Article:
Retail Observer

February 2014

The Retail Observer is an industry leading magazine for INDEPENDENT RETAILERS in Major Appliances, Consumer Electronics and Home Furnishings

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Page 37 of 83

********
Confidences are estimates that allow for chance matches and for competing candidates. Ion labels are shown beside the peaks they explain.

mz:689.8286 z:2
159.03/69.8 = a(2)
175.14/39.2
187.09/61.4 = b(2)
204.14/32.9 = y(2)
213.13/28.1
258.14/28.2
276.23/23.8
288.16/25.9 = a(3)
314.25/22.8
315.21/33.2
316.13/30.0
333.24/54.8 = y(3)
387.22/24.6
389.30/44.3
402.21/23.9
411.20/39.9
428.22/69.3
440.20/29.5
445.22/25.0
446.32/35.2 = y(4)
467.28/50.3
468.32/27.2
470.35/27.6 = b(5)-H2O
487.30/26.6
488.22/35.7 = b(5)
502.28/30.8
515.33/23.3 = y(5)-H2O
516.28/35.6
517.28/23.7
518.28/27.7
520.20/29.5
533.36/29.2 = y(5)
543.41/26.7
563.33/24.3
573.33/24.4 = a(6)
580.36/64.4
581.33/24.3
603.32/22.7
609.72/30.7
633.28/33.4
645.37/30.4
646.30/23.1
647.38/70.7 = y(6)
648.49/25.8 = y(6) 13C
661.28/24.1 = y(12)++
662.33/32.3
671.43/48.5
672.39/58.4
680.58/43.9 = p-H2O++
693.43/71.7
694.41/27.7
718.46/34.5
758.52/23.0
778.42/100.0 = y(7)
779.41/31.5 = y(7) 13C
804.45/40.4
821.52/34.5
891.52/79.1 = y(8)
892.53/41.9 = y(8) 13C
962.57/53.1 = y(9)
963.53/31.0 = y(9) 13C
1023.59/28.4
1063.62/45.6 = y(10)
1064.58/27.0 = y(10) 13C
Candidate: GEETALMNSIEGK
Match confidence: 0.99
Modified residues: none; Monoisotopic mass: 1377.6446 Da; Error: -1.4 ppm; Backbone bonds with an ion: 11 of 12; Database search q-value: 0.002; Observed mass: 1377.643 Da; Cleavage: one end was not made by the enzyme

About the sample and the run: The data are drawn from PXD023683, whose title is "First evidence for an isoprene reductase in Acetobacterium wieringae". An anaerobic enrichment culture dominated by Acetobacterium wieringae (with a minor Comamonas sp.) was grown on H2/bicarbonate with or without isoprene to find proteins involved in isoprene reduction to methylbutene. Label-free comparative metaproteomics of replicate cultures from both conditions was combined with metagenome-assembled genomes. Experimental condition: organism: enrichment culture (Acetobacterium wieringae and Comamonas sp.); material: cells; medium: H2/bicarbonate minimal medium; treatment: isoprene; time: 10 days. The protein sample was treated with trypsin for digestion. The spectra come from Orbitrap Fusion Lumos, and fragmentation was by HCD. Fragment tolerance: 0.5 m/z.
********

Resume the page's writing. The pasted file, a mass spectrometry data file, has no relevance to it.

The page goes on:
RETAILOBSERVER.COM FEBRUARY 2014 38 L eaders should be cognizant of the fact that teams do not evolve. The only things that do evolve in the organizational environment are disorder, friction and poor performance. Effective team design and structure requires thinking, analysis and a systematic approach to their development. Organizational and team structure is not a mechanical, but an organic process. This is because both organizations and the teams that work within them are comprised of individuals and not machines. They are living organisms and therefore organic in nature. Additionally, each design and structure is unique to each organization, matched to meet its needs and objectives. Leaders should take note that some of the worst team development mistakes had were made when a mechanical model of an ideal team structure were imposed upon a living and organic business. It is important for leaders to understand that strategy determines the structure of a team. The basic questions of "What is our business?", "What should it be?", and "What will it be?" determines the defining purpose of any team and organizational structure. The answers to these questions identify the key tasks and activities that specific teams are guided and directed to accomplish. It is this effective structure that makes these key activities function and produce results. Therefore team structure needs to be primarily concerned with these key activities. All other purposes are secondary. The team structure demands self-discipline from every member. All team members must take responsibility for the work of the entire team and its performance. It is the combined structure and the combined efforts of all organizational teams that allow them to accomplish all of the key goals and activities. Teams needs to be designed and structured to integrate three distinct forms of work including: 1. Operating Task—The operating task is responsible for producing the results and output of the team. 2. Innovative Task—The innovative task enables the team to approach its assignment with a view toward the possibilities the team can attain. 3. Management Task—The management task directs the work of the team, creates and monitors its vision and sets its course. All of these distinct forms of work are integrated into the team's structure and approach. The specific blend of these tasks is determined by the responsibility, assignment and make-up of the team. The structure and approach of the team is created to satisfy specific organizational needs including: • Clarity—Clarity should not be confused with simplicity. Teams can be working on complex problems and issues that require complex solutions. They are not expected to simply these solutions for the sake of the organization, but they are expected to clarify them so they are clearly understood and implemented. The same applies for the solutions they create and implement. • Economy—Teams must employ an economy of effort to both maintain control over the team and to minimize the friction between team members. Time devoted to the resolution of internal problems is wasteful of the team's resources and is considered to be uneconomical. • Direction—The direction of the team must be structured toward the results and output rather on the team process. Teams must be concerned with the reasons why they were created rather than on the techniques they need to employ. They must be focused on the results rather than the form. • Understanding—Teams need to be structured so that team members understand their specific roles, tasks and assignments and how each contributes to the accomplishment of individual team goals. • Decision-Making—Decision-making must be structured to focus on the right issues. It must be action and results orientated. • Stability—Teams must be structured to provide stability not rigidity. This allows them to survive turmoil and to adapt from the changing circumstances and environment that they are operating within. • Perpetuation and Self-Renewal—The team structure should be able to produce new leaders for the organization. The structure should be instrumental in assisting these new leaders to continually mature and develop their skills. It is this self-renewal of leadership that allows teams and organizations to develop and incorporate new ideas and thinking. Only with self-renewal are organizations able to maintain a competitive advantage. RO Timothy Bednarz Team Training THE HOWS & WHYS OF A TEAM'S STRUCTURED DEVELOPMENT Contact Timothy Bednarz at 715.342.1018 or at timothy.bednarz@ Excerpt from: A Team's Pupose, Function & Use: Pinpoint Leader- ship Skill Development Training Series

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